Types of Comparted Areas, when they’re used and their requirements
When more than one classified program intends to operate within a single SCIF or SAPF, Compartmented Areas (CA) become necessary. These are essentially sub-divisions of the facility that can allow you to save on costs by not needing to build multiple facilities.
Compartmented areas can be great for contractors who may have multiple contracts for programs with different agencies or organizations that can be operated in the same area. Rather than having to construct two or more facilities, you can build one and save on the budget, as long as the organizations both agree to share a space. These types of spaces may be common for bigger contractors to use.
Not every Intelligence Community organization will be willing to share space with another. If they feel their program is too sensitive for a shared space, they may decline. Different organizations will have different preferences when it comes to CAs.
In the ICD 705 Technical Specifications, or Tech Spec, you can find three types of CAs that meet various program needs.
Types of Compartmented Areas
Type I CAs are for workstations where compartmented information is viewed but not stored or discussed. This is great for programs that need a large workspace and a floor plan that allows for cubicles or a more open office space. You can have computers in this space, but printers, copiers and scanners require prior approval and an established document control procedure.
There are some further security measures that you’ll need to take, like ensuring that any computers that face a common work area or primary door never display classified information.
In Type II CAs, discussion of compartmented information may take place and may also be viewed and processed if the facility is equipped and approved for it. These areas will typically be rooms like offices or conference rooms. Type II CAs need to meet the Sound Transmission Class (STC) rating requirements for the facility to ensure that anything discussed in the space cannot be heard outside of it.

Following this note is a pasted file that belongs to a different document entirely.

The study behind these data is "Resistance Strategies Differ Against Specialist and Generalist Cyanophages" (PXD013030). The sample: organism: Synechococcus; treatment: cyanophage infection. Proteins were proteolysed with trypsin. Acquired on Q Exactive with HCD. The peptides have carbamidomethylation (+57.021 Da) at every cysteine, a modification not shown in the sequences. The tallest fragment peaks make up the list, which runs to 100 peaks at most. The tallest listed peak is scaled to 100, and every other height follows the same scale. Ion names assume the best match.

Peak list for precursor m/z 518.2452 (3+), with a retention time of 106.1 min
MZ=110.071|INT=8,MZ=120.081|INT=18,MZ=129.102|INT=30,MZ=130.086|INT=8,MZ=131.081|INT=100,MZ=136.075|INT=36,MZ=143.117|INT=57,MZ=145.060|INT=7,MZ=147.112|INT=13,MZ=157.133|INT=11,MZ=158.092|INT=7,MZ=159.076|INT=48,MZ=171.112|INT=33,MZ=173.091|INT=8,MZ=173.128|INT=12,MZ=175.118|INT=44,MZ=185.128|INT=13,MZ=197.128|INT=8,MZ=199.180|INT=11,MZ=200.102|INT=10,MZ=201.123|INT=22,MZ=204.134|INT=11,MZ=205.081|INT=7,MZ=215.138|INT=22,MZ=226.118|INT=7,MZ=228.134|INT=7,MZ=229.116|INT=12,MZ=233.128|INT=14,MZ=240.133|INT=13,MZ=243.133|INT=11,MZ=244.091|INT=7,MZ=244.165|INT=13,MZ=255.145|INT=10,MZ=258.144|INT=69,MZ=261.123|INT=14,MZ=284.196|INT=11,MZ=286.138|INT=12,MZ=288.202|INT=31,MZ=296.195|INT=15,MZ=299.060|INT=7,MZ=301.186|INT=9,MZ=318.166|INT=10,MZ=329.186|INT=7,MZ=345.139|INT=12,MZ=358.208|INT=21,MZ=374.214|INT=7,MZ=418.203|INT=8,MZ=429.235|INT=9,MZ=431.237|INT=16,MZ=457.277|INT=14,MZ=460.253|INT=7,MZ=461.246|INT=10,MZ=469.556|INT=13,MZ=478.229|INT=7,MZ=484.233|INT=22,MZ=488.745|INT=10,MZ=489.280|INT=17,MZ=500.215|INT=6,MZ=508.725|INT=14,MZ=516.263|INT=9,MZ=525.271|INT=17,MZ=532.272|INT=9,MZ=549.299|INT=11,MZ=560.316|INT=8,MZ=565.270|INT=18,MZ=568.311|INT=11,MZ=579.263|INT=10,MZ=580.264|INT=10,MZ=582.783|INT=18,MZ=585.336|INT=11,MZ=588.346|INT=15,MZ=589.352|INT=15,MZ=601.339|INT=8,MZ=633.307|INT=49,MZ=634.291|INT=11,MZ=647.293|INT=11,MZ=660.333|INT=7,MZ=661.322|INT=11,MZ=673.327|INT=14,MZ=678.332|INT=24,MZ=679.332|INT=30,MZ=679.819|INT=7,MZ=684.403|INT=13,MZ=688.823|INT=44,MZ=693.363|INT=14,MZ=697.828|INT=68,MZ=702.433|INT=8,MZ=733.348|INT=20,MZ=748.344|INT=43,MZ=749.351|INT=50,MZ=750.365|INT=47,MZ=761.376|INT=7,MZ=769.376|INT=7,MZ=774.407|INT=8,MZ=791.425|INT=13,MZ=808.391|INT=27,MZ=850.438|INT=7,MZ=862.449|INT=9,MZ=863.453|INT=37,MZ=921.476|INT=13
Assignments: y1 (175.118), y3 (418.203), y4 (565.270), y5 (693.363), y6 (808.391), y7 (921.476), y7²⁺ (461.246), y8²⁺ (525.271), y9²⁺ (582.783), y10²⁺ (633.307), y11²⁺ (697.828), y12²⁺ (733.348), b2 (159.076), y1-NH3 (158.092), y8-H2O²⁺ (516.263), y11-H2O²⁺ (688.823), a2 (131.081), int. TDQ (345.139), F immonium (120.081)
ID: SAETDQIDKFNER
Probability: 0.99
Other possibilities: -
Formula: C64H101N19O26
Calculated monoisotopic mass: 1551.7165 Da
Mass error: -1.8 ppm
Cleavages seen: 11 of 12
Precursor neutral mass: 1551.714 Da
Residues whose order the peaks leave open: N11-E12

These areas can be used for secure video teleconferencing and can include secure telephones for discussions of compartmented information. Like Type I areas, they can also include printers, scanners and copiers with prior approval, and you can also have fax and secure transfer of data with approval.
Type III CAs are also able to house workstations and discussion areas, but they may also be used for storage and retention of physical classified information like thumb drives, briefs and laptops. These materials need to be stored in a Government Services Administration (GSA) approved container.
All personnel with access to a Type III CA need to be formally briefed into all programs within the area, and visitors are only allowed when all the compartmented information is stored and out of sight.
Requirements for Compartmented Areas
To get a CA approved by the Accrediting Official (AO), you’ll need to complete the CA Checklist that can be found in the Tech Spec. Here, you’ll indicate what equipment you intend to use within the space, what office configuration you’ll have and how you’ll control access, as well as other ways you’ll address the area’s security.
You can build CAs in existing facilities if there’s a need for it. When CAs are in use, all the organizations utilizing the space will have to sign a co-use agreement, which includes information like points of contact for each tenant, the facility classification level and duration of the co-utilization.
The Tech Spec says that CAs shall not have spin-dial combination locks or independent alarm systems. It also recommends a number of types of visual protection that can be used for any screens in the CA to prevent the inadvertent viewing of compartmented information, like polarized privacy screens.
Type III CAs will each need its own Access Control System, though it doesn’t need to be automated. You can use a regular lock, visual recognition or a badge reader, as long as there is not a spin-dial lock in use.
When utilizing CAs within a facility, it may be necessary to include a neutral zone or non-discussion area between the SCIF’s primary entrance door and the door to each program’s CA. This will mean you may have to sacrifice some square footage in your facility in order to accommodate that physical separation.
If navigating the Tech Spec for spaces like CAs seems like a daunting task, you don’t have to do it alone. The ICD 705 experts at Adamo are equipped to consult with you to guide your project to accreditation. Contact us today to learn how we can be your SCIF and SAPF construction partner.